[Posted both here and on Facebook on Feb. 11, 2019, by the author.]
I’ve debated coming forward with this for years, mostly because I care about all of the women involved, even the ones I don’t know. I care because I believe in women, and because we were all harmed by the sociopathic actions of the same person. I don’t want to bring another second of fear or pain to a single one of them.
I’m writing this because I’m tired of hearing “why aren’t the women coming forward?” Here I am. I was in a serious relationship with him for over three years.
I’m writing this here for all of you to see and not on my page because even years later some days it is still hard for me to reclaim what is mine and let go of what isn’t. After experiencing that kind of depravity first-hand, I sometimes felt like I was irreparably broken and could never see the world the same way again. Never have faith in humans again. Never believe my own reality again. My world is bigger and brighter than ever now, and in the last few months I’ve felt the tiniest glimpse of hope return in me. I am grateful to the ones who have come forward and shared their stories so far. I write this in solidarity with them.
A few weeks after our separation, he broke into my home and stole the entirety of my music business, as well as the computer itself and other studio gear. It was only after taking legal action against him, and a year and half later, that I was able to get the files back. I now understand that the computer contained something much more important for him to hide. I’m going to use false names to protect the women who are involved.
He was on tour. I was working on music on our shared studio computer. I’d looked up a song title in the finder, Li for “Limb From Limb” when “Lily.jpg” popped up. I had a close friend named Lily. I wondered why a picture of her would possibly be on that computer. I opened it up and felt so confused to see a picture of one of my best friends in a bikini, a photo she’d asked me to take of her at the beach months ago.
When I pressed the “Show in enclosing folder” button, my stomach dropped to see, “Abby.jpg, Amanda.jpg, Amy.jpg, Anna.jpg,” and down the entire alphabet. Over 300 photos. Women, catalogued and categorized. Like dolls on a shelf. Besides just the ones he’d creepily ripped from social media, there were many photos of naked women that he had presumably taken during sex. There were photos of girls who I now know were underage. There were many photos of women in our town, some of whom I knew personally. More than a dozen girls across the country who’d he stayed with on tour, making sure to tell me without my asking that they were his “buddies.” I remember throwing up, and afterwards lying on the bathroom floor shaking.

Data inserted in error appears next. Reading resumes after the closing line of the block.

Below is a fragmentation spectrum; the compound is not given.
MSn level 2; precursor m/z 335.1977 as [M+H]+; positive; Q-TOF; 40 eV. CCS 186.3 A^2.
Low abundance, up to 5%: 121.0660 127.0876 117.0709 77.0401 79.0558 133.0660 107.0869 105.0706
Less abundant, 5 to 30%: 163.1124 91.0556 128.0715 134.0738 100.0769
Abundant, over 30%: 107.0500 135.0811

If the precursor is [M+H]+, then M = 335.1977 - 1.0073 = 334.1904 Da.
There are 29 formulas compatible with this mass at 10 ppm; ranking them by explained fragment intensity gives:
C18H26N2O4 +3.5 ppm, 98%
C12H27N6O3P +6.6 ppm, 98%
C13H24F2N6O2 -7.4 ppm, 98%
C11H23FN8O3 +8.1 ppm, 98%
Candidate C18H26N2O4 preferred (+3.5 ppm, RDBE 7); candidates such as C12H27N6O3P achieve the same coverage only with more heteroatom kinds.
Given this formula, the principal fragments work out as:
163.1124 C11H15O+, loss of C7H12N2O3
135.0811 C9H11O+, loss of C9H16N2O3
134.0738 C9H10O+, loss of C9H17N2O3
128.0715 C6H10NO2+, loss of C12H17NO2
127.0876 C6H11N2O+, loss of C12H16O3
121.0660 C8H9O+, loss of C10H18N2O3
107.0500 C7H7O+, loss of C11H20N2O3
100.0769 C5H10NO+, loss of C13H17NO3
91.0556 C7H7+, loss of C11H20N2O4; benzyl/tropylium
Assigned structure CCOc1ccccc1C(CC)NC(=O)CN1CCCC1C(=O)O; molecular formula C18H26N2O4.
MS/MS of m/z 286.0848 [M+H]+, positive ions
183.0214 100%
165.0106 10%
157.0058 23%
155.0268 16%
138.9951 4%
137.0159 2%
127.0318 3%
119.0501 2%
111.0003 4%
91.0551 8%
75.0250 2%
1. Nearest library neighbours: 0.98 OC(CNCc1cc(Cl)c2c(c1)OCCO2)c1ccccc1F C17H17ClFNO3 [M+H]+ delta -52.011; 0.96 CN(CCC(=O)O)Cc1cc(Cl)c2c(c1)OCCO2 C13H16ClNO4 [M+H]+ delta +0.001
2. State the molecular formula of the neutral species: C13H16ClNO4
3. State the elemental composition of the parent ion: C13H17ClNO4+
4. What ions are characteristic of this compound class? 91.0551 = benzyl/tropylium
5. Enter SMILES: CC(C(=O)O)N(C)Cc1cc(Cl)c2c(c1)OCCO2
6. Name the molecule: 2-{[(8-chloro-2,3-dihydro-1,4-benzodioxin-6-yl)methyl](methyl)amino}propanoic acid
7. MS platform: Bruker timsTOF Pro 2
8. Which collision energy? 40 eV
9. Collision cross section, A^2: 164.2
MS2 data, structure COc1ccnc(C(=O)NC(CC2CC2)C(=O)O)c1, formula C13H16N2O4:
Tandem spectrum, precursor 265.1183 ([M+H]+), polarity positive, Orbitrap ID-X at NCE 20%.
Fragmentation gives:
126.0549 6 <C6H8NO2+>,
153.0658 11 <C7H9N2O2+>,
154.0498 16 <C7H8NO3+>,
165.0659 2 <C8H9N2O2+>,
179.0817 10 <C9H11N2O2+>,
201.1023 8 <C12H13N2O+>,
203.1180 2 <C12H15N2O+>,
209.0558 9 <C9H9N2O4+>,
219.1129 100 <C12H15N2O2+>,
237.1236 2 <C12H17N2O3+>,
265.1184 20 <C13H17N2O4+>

I couldn’t talk to him on tour. I needed to be face to face. For the next few days, I was a complete wreck, not able to sleep or eat, literally trembling in fear and confusion and nausea. That I’d chosen to share my life with someone who was so deeply, deeply disturbed. That maybe I’d somehow never be able to get out of it. And, who had he slept with while we were together? Was I safe? Were they? I couldn’t talk to anyone. Who could I possibly talk to? My mom? One of my best friends, whose picture was in the folder? I knew that telling her would only make her feel as unsafe and sickened as I did. I felt utterly silenced.
When he got home, I said that I needed to talk to him and we sat down in the living room. I told him I’d found his folder, and that I was terrified.
He wouldn’t look at me. I waited, and waited. I wanted to hear, “I am so, so sorry.” I wanted to hear, “I can’t imagine how this must feel for you right now.” Even, “I’m a sex addict, I have a problem and I need help.”
His words were “You CAN’T tell anyone.”
Sit with that for a moment. It’s all I need to say.
So there it is. Share it if you want without my name attached. It’s not mine to hold anymore.